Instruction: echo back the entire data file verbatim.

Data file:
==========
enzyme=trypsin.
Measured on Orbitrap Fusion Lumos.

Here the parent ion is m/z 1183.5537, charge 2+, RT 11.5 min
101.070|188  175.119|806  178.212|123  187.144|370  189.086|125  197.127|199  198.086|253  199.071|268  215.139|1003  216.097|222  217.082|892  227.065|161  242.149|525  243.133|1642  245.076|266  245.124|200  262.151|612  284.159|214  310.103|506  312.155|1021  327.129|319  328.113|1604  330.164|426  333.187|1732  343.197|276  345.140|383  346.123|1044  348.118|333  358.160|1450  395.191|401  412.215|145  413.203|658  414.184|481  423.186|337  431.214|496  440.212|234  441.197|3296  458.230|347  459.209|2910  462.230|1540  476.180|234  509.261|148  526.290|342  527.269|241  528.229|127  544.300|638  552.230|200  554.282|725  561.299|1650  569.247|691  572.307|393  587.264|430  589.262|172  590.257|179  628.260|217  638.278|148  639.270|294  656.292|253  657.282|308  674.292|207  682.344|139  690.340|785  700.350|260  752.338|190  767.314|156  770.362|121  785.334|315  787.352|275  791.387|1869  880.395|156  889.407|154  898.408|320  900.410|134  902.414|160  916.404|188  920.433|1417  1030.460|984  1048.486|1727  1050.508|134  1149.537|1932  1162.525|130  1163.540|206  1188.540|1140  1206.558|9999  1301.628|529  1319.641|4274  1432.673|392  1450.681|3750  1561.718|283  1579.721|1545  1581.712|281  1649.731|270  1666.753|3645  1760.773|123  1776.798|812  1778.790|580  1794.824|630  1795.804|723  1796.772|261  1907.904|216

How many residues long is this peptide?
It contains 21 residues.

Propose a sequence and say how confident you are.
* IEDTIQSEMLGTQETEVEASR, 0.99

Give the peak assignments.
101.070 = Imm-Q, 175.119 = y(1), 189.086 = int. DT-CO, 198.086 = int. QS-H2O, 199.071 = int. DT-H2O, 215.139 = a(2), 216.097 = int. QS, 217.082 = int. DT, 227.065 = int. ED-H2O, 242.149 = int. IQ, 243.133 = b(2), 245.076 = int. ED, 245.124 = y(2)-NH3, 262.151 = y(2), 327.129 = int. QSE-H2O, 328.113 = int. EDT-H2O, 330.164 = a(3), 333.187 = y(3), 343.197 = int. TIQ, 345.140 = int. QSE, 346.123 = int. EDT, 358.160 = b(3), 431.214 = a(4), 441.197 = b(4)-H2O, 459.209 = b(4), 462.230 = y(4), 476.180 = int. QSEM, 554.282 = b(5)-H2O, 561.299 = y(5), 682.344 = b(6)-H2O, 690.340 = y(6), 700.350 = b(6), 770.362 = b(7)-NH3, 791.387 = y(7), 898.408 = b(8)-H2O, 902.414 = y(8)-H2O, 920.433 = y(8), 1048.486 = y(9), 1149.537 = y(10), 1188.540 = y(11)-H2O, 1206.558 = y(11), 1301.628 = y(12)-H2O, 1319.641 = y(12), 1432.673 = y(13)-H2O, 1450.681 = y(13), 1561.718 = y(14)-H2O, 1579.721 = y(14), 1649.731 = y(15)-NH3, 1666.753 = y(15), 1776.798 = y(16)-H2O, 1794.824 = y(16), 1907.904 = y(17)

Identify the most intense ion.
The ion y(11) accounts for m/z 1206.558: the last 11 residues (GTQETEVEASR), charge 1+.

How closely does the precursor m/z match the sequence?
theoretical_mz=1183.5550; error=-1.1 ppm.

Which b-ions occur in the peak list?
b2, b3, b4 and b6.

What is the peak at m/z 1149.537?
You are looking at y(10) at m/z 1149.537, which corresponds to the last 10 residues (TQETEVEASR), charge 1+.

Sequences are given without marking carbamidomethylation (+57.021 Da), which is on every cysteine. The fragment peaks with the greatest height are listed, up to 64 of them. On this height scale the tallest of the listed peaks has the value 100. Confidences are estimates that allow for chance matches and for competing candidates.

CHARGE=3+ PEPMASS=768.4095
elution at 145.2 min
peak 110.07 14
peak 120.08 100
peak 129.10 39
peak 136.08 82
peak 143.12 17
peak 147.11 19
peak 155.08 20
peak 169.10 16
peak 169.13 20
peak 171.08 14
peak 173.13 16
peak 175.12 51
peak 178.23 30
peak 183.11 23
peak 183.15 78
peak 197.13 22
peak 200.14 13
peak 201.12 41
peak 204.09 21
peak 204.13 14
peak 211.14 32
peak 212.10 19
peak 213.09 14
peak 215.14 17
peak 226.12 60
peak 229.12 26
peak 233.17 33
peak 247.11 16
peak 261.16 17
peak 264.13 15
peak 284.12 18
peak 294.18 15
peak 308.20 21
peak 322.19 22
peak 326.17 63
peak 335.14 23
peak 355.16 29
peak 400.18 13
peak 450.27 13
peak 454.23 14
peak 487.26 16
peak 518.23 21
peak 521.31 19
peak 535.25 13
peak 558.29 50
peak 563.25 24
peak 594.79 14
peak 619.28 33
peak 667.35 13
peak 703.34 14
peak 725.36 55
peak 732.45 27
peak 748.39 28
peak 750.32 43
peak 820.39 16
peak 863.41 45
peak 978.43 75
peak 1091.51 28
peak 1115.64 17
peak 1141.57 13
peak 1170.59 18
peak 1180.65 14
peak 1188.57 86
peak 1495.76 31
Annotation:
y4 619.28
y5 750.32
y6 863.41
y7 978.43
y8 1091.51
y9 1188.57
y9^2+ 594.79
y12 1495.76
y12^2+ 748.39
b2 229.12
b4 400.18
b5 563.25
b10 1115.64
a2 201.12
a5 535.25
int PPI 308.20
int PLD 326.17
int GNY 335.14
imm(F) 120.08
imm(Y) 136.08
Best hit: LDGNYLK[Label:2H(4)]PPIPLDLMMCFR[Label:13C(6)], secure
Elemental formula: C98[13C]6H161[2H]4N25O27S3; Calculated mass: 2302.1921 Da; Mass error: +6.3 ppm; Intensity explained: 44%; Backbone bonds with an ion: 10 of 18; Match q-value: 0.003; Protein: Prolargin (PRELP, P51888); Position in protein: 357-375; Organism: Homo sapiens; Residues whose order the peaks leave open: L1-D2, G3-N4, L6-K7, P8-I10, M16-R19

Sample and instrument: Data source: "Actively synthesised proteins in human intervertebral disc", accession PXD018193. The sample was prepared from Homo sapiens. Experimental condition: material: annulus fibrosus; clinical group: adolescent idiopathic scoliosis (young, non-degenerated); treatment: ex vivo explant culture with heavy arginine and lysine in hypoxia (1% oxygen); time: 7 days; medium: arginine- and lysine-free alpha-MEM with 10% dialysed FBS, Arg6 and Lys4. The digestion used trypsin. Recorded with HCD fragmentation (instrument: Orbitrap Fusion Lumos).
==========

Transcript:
enzyme=trypsin.
Measured on Orbitrap Fusion Lumos.

Here the parent ion is m/z 1183.5537, charge 2+, RT 11.5 min
101.070|188  175.119|806  178.212|123  187.144|370  189.086|125  197.127|199  198.086|253  199.071|268  215.139|1003  216.097|222  217.082|892  227.065|161  242.149|525  243.133|1642  245.076|266  245.124|200  262.151|612  284.159|214  310.103|506  312.155|1021  327.129|319  328.113|1604  330.164|426  333.187|1732  343.197|276  345.140|383  346.123|1044  348.118|333  358.160|1450  395.191|401  412.215|145  413.203|658  414.184|481  423.186|337  431.214|496  440.212|234  441.197|3296  458.230|347  459.209|2910  462.230|1540  476.180|234  509.261|148  526.290|342  527.269|241  528.229|127  544.300|638  552.230|200  554.282|725  561.299|1650  569.247|691  572.307|393  587.264|430  589.262|172  590.257|179  628.260|217  638.278|148  639.270|294  656.292|253  657.282|308  674.292|207  682.344|139  690.340|785  700.350|260  752.338|190  767.314|156  770.362|121  785.334|315  787.352|275  791.387|1869  880.395|156  889.407|154  898.408|320  900.410|134  902.414|160  916.404|188  920.433|1417  1030.460|984  1048.486|1727  1050.508|134  1149.537|1932  1162.525|130  1163.540|206  1188.540|1140  1206.558|9999  1301.628|529  1319.641|4274  1432.673|392  1450.681|3750  1561.718|283  1579.721|1545  1581.712|281  1649.731|270  1666.753|3645  1760.773|123  1776.798|812  1778.790|580  1794.824|630  1795.804|723  1796.772|261  1907.904|216

How many residues long is this peptide?
It contains 21 residues.

Propose a sequence and say how confident you are.
* IEDTIQSEMLGTQETEVEASR, 0.99

Give the peak assignments.
101.070 = Imm-Q, 175.119 = y(1), 189.086 = int. DT-CO, 198.086 = int. QS-H2O, 199.071 = int. DT-H2O, 215.139 = a(2), 216.097 = int. QS, 217.082 = int. DT, 227.065 = int. ED-H2O, 242.149 = int. IQ, 243.133 = b(2), 245.076 = int. ED, 245.124 = y(2)-NH3, 262.151 = y(2), 327.129 = int. QSE-H2O, 328.113 = int. EDT-H2O, 330.164 = a(3), 333.187 = y(3), 343.197 = int. TIQ, 345.140 = int. QSE, 346.123 = int. EDT, 358.160 = b(3), 431.214 = a(4), 441.197 = b(4)-H2O, 459.209 = b(4), 462.230 = y(4), 476.180 = int. QSEM, 554.282 = b(5)-H2O, 561.299 = y(5), 682.344 = b(6)-H2O, 690.340 = y(6), 700.350 = b(6), 770.362 = b(7)-NH3, 791.387 = y(7), 898.408 = b(8)-H2O, 902.414 = y(8)-H2O, 920.433 = y(8), 1048.486 = y(9), 1149.537 = y(10), 1188.540 = y(11)-H2O, 1206.558 = y(11), 1301.628 = y(12)-H2O, 1319.641 = y(12), 1432.673 = y(13)-H2O, 1450.681 = y(13), 1561.718 = y(14)-H2O, 1579.721 = y(14), 1649.731 = y(15)-NH3, 1666.753 = y(15), 1776.798 = y(16)-H2O, 1794.824 = y(16), 1907.904 = y(17)

Identify the most intense ion.
The ion y(11) accounts for m/z 1206.558: the last 11 residues (GTQETEVEASR), charge 1+.

How closely does the precursor m/z match the sequence?
theoretical_mz=1183.5550; error=-1.1 ppm.

Which b-ions occur in the peak list?
b2, b3, b4 and b6.

What is the peak at m/z 1149.537?
You are looking at y(10) at m/z 1149.537, which corresponds to the last 10 residues (TQETEVEASR), charge 1+.

Sequences are given without marking carbamidomethylation (+57.021 Da), which is on every cysteine. The fragment peaks with the greatest height are listed, up to 64 of them. On this height scale the tallest of the listed peaks has the value 100. Confidences are estimates that allow for chance matches and for competing candidates.

CHARGE=3+ PEPMASS=768.4095
elution at 145.2 min
peak 110.07 14
peak 120.08 100
peak 129.10 39
peak 136.08 82
peak 143.12 17
peak 147.11 19
peak 155.08 20
peak 169.10 16
peak 169.13 20
peak 171.08 14
peak 173.13 16
peak 175.12 51
peak 178.23 30
peak 183.11 23
peak 183.15 78
peak 197.13 22
peak 200.14 13
peak 201.12 41
peak 204.09 21
peak 204.13 14
peak 211.14 32
peak 212.10 19
peak 213.09 14
peak 215.14 17
peak 226.12 60
peak 229.12 26
peak 233.17 33
peak 247.11 16
peak 261.16 17
peak 264.13 15
peak 284.12 18
peak 294.18 15
peak 308.20 21
peak 322.19 22
peak 326.17 63
peak 335.14 23
peak 355.16 29
peak 400.18 13
peak 450.27 13
peak 454.23 14
peak 487.26 16
peak 518.23 21
peak 521.31 19
peak 535.25 13
peak 558.29 50
peak 563.25 24
peak 594.79 14
peak 619.28 33
peak 667.35 13
peak 703.34 14
peak 725.36 55
peak 732.45 27
peak 748.39 28
peak 750.32 43
peak 820.39 16
peak 863.41 45
peak 978.43 75
peak 1091.51 28
peak 1115.64 17
peak 1141.57 13
peak 1170.59 18
peak 1180.65 14
peak 1188.57 86
peak 1495.76 31
Annotation:
y4 619.28
y5 750.32
y6 863.41
y7 978.43
y8 1091.51
y9 1188.57
y9^2+ 594.79
y12 1495.76
y12^2+ 748.39
b2 229.12
b4 400.18
b5 563.25
b10 1115.64
a2 201.12
a5 535.25
int PPI 308.20
int PLD 326.17
int GNY 335.14
imm(F) 120.08
imm(Y) 136.08
Best hit: LDGNYLK[Label:2H(4)]PPIPLDLMMCFR[Label:13C(6)], secure
Elemental formula: C98[13C]6H161[2H]4N25O27S3; Calculated mass: 2302.1921 Da; Mass error: +6.3 ppm; Intensity explained: 44%; Backbone bonds with an ion: 10 of 18; Match q-value: 0.003; Protein: Prolargin (PRELP, P51888); Position in protein: 357-375; Organism: Homo sapiens; Residues whose order the peaks leave open: L1-D2, G3-N4, L6-K7, P8-I10, M16-R19

Sample and instrument: Data source: "Actively synthesised proteins in human intervertebral disc", accession PXD018193. The sample was prepared from Homo sapiens. Experimental condition: material: annulus fibrosus; clinical group: adolescent idiopathic scoliosis (young, non-degenerated); treatment: ex vivo explant culture with heavy arginine and lysine in hypoxia (1% oxygen); time: 7 days; medium: arginine- and lysine-free alpha-MEM with 10% dialysed FBS, Arg6 and Lys4. The digestion used trypsin. Recorded with HCD fragmentation (instrument: Orbitrap Fusion Lumos).